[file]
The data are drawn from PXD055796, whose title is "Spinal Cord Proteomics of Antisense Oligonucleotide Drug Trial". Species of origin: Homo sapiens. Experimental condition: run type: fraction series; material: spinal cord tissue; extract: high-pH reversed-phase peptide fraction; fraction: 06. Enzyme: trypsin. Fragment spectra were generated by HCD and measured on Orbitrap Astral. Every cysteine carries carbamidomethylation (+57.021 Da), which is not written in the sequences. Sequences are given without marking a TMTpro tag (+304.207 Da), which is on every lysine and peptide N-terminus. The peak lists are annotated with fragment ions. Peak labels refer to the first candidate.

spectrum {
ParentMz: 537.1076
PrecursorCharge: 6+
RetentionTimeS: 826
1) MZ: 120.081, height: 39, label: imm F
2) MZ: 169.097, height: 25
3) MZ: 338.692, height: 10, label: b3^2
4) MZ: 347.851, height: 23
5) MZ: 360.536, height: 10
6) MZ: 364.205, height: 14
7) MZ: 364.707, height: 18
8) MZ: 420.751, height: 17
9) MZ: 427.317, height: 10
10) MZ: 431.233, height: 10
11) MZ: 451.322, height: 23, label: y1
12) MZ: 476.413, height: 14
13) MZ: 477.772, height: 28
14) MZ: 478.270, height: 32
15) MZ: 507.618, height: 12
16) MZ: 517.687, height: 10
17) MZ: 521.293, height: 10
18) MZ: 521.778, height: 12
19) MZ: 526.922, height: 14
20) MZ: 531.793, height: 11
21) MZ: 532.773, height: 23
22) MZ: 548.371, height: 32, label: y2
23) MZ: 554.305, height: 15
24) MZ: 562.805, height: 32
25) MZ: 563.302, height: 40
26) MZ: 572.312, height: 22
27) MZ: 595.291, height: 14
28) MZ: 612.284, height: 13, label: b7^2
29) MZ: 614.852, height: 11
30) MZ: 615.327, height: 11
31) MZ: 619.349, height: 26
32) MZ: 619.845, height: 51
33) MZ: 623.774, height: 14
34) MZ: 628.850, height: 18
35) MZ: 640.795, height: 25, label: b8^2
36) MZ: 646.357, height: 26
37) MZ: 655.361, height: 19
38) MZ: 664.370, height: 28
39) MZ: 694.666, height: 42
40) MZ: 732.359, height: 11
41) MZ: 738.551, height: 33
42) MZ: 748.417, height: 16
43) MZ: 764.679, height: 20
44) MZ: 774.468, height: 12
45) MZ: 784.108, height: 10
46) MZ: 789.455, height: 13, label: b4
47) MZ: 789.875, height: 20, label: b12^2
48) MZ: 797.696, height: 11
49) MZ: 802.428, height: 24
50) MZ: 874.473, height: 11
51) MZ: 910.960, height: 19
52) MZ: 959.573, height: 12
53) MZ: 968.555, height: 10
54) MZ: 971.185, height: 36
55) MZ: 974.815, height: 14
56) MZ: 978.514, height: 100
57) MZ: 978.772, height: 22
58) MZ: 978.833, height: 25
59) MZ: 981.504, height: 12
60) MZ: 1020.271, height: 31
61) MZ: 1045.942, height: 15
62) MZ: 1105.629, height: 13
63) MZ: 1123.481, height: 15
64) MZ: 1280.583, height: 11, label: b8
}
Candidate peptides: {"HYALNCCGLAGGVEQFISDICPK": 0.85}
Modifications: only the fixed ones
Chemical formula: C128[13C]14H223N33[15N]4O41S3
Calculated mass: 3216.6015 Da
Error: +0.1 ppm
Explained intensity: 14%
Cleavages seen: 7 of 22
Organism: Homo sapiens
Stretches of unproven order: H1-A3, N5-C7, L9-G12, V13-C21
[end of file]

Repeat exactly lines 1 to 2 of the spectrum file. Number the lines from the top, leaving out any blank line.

The data are drawn from PXD055796, whose title is "Spinal Cord Proteomics of Antisense Oligonucleotide Drug Trial". Species of origin: Homo sapiens. Experimental condition: run type: fraction series; material: spinal cord tissue; extract: high-pH reversed-phase peptide fraction; fraction: 06. Enzyme: trypsin. Fragment spectra were generated by HCD and measured on Orbitrap Astral. Every cysteine carries carbamidomethylation (+57.021 Da), which is not written in the sequences. Sequences are given without marking a TMTpro tag (+304.207 Da), which is on every lysine and peptide N-terminus. The peak lists are annotated with fragment ions. Peak labels refer to the first candidate.

spectrum {